“It is impossible for anyone to have realized what happened here, with the vehicles that were coming in and out, if not with the complicity of government authority,” Ortiz said and added: “I do not understand  how else.” HispanTV reports. Despite having to depend on federal authorities who are believed to be “complicit” in the case, Ortiz continues to work independently with families to find answers.

“They give us just the bones but at least I have them. I can keep (them) somewhere … I can put a flower on (them),” Colectivo Solecito member Martha Gonzalez told CNN en Español. “And I can know that they are really there and resting.”

Veracruz, one of Mexico’s most violent states, is home to armed conflict between drug cartels Los Zetas and Jalisco Nueva Generacion. Within the last year, over 120 graves of suspected drug war victims have been discovered, Mexico’s Secretariat of the Interior .

Many believe Mexico’s federal government is involved in both recruiting members for these cartels and hiding the bodies of victims.

One day for example, policemen in Culiacan were filmed arresting eight young men before handing them over to what was believed to be an organized crime group. The incident echoed the circumstances that led to the disappearance of 43 students at the Ayotzinapa teachers’ college, which sparked international outcry more than two years ago.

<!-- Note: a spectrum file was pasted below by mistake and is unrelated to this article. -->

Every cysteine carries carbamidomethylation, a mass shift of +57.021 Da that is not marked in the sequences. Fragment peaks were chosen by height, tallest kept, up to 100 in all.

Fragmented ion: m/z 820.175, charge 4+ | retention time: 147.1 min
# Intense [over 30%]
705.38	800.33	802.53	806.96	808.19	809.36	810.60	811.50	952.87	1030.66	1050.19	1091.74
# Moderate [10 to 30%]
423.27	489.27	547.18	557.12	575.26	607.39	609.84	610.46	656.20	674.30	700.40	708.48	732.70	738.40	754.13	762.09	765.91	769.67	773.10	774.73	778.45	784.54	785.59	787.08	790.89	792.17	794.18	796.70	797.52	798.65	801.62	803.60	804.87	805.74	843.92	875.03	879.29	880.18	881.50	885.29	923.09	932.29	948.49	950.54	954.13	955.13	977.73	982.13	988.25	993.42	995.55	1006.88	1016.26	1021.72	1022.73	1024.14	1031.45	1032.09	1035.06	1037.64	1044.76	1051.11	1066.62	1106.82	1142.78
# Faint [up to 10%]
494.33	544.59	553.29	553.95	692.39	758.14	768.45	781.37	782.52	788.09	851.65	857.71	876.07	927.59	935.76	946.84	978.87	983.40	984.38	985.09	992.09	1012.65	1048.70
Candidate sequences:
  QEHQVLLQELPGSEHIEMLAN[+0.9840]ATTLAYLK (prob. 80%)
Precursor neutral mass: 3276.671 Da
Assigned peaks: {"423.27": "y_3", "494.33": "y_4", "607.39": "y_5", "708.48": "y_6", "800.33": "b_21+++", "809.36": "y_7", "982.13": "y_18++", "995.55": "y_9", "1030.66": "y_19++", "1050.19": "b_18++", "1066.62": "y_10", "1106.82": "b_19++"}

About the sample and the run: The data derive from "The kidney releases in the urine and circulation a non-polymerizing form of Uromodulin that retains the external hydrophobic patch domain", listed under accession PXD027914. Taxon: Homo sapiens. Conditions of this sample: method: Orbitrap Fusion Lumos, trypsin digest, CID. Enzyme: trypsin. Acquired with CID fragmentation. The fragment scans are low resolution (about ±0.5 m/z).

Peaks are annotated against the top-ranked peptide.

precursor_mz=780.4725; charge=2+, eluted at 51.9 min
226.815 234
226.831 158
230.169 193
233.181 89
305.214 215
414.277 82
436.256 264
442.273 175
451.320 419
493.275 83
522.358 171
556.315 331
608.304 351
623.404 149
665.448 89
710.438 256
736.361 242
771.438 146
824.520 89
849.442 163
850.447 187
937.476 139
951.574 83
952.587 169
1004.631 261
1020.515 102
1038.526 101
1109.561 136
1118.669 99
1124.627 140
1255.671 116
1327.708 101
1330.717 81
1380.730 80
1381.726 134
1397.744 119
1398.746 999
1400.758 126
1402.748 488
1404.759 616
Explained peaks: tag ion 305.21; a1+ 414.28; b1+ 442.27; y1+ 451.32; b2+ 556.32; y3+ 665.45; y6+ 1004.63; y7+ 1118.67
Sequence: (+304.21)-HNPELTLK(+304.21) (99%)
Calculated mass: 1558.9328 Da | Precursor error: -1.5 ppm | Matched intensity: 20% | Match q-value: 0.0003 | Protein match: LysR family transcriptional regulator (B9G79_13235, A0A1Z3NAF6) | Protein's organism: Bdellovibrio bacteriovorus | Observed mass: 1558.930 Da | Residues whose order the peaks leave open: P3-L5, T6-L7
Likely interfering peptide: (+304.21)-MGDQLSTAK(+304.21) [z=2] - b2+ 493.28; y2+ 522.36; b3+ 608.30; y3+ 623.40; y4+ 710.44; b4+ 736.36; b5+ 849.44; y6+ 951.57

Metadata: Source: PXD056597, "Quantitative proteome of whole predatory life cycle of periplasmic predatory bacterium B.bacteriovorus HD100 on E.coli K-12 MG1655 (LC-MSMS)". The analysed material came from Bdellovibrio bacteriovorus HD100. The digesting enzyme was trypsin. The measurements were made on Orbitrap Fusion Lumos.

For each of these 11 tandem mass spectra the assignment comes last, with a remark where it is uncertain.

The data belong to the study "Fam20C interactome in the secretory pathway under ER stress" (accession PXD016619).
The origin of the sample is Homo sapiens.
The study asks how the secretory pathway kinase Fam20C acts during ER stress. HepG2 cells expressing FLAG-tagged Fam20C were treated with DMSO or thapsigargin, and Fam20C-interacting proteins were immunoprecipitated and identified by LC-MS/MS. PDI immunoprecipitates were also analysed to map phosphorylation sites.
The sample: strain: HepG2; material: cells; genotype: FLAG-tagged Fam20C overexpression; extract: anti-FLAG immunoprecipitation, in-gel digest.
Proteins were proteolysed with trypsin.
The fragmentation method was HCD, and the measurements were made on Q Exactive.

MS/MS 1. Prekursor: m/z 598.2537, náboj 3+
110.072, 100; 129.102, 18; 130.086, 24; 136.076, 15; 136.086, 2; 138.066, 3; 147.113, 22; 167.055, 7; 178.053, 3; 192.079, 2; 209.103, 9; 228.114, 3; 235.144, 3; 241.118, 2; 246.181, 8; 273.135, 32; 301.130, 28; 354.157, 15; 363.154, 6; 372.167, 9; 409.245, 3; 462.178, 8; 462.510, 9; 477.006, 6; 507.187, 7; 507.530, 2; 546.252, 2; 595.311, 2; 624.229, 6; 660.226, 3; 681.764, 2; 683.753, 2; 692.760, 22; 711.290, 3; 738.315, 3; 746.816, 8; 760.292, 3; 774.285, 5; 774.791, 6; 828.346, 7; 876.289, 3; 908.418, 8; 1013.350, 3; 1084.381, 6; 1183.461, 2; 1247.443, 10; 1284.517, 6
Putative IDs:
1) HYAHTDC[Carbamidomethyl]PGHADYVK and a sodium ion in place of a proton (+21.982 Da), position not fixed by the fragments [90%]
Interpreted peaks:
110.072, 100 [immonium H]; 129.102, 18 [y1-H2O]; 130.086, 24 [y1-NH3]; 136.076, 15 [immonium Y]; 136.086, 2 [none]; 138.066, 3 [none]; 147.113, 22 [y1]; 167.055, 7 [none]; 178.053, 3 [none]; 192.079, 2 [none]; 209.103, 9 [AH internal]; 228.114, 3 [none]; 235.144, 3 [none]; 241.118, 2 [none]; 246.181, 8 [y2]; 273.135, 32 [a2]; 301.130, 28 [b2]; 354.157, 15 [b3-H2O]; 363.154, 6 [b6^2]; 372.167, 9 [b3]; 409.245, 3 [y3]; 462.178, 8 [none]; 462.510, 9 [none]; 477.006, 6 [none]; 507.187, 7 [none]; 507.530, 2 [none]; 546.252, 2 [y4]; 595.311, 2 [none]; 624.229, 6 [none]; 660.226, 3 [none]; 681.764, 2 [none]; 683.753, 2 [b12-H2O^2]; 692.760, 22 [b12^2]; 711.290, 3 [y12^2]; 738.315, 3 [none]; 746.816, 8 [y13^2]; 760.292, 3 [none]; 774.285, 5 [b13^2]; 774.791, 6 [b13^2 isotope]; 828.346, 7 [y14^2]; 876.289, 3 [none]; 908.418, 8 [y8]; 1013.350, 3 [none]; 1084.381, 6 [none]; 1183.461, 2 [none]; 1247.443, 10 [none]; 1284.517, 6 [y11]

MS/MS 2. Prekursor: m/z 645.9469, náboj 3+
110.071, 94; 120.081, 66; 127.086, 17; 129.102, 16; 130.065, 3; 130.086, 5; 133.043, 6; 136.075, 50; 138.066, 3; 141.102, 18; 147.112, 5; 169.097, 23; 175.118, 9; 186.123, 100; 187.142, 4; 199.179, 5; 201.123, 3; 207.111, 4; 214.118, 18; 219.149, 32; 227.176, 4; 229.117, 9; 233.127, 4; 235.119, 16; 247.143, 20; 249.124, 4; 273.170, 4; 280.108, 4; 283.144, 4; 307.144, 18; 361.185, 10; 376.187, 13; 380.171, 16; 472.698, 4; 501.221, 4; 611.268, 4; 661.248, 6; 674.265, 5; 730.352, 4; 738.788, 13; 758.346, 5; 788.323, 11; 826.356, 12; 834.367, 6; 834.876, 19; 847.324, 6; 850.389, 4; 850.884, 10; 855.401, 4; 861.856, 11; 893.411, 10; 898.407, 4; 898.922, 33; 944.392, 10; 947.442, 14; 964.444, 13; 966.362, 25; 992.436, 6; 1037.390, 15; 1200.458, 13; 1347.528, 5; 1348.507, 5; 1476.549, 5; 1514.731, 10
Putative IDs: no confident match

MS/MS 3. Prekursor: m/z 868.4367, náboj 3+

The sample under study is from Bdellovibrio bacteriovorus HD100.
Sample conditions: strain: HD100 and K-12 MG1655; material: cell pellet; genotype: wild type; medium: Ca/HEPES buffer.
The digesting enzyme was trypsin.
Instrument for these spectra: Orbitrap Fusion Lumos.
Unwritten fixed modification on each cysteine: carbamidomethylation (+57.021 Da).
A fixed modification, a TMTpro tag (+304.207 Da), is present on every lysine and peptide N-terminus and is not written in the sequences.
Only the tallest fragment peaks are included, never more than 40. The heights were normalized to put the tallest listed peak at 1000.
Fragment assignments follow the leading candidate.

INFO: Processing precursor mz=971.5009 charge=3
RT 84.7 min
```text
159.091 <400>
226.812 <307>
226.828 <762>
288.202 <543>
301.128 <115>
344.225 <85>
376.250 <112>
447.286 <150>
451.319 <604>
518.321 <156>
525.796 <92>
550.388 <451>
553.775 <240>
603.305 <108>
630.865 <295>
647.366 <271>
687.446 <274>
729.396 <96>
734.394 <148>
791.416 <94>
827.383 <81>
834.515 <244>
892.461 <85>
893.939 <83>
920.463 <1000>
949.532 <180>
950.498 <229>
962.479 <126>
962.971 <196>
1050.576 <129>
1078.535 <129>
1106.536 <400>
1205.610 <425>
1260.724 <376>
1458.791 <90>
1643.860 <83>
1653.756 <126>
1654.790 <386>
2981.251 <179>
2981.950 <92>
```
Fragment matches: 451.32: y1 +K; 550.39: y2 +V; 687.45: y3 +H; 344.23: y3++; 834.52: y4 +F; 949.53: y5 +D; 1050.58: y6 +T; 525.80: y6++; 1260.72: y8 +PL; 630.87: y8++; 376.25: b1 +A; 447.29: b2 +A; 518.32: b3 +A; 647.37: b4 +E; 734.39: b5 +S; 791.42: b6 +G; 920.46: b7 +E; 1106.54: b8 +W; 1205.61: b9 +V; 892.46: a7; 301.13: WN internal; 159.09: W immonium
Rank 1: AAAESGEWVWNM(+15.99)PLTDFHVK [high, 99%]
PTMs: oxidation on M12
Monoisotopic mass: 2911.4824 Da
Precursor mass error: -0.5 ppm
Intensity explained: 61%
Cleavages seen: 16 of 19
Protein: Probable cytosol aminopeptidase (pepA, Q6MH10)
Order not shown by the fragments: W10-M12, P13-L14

In 2016, more than 20,000 homicides were reported across Mexico, the highest level registered since Mexican President Enrique Pena Nieto took office in 2012.

“Despite this alarming estimate, Mexico has still not realized how serious was the situation of disappearances,” said CNDH state official Ismael Eslava, adding that over 80 percent of the cases were concentrated in 11 out of the 31 states in the country: Guerrero, Nuevo Leon, Veracruz, Zacatecas, Coahuila, Colima, San Luis Potosi, Durango, Jalisco and Sonora.

Most of them are related to confrontations between rival drug cartels, sometimes with the support of authorities, said the report, which based its conclusions on over 500 requests before state and federal courts to find their relatives.

Relatives welcomed the report as an improvement on the usual work of the CNDH, often criticized for reluctantly investigating the cases of disappearances or human rights abuses, especially when they involve local or federal authorities.

The relatives of the victims complained that they have to carry out the search themselves for their loved ones, as the state fails to guarantee justice. However, running such investigations usually exposes them to death threats and other risks.

Between 2007 and September 2016, a total of 855 illegal mass graves were found across Mexico according to the official estimate, while a staggering 30,000 people were reported disappeared, according to a report by the National Commission of Human Rights. 

Extra Material from TeleSurTV

[Byline Fernando Camacho Silva]

22 June 2017

Borderland Beat Reporter Yaqui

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See Also

Mexican folk religion involving human sacrifice gaining status among criminals

Tower of human skulls found by archaeologists in Mexico, throwing Aztec history into doubt